Achal Kumar's monochromes at the Palm Court, India Habitat Centre are the stuff of charismatic contours and dulcet compositions in the study of landscapes. When asked what drew him to the realm of monochrome Kumar states: "I believe that monochrome is artistic as a medium, two colours and infinite grey tones in between, captivate my imagination and gets my juices flowing, it also has a rare power to convey a feeling, a mood, a story where the elements are simple but intense. In a world overblown by colour, its a challenge which I readily accept, give it the right treatment, have sought compositions that are both rare and different."
Kumar's repertoire consists of just varied images of trees and you discern his love for nature – a Wordsworthian quest. Kumar affirms, "I like to shoot nature, with its vastness, its beauty, its raw unstoppable forces – it actually sends me into a hypnotic trance where I start imagining it in shades of monochrome and as they say images are made in mind, my thought process goes in an overdrive to create artistic imagery. I started photography in 1970's when colour photography was non-existent. Forms of nature like misty landscapes, and water bodies excite and inspire me immensely, so do sunsets and dawns, here the magic of nature pours out and gives a strong message irrespective of the colours available. I try and capture that raw emotion, that raw beauty in my own way, for example, my image of the sunset in B/W stirs very strong reaction on the viewers as it gives a great feeling."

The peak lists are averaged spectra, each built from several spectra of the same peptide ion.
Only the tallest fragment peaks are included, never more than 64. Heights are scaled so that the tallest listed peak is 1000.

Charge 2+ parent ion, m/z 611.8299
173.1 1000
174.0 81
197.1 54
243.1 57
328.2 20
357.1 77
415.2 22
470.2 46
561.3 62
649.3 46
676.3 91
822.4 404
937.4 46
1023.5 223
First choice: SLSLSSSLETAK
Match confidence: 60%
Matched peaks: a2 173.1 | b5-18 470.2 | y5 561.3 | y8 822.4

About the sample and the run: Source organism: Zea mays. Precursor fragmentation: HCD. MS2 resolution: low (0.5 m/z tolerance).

Kumar learnt the trade from his own father and considers Ansel Adams, S Paul, and T Kashinath as his role models. The retinue of prints in the show unveils both his passion as well as his quiet devotion to both subjects as well as capacity to create images that belong to the oldest subject in the world but which will always provide man with numberless conversations in time.
Unravel the beauty of these monochromes till April 24, from 11 am to 7 pm at the India Habitat Centre.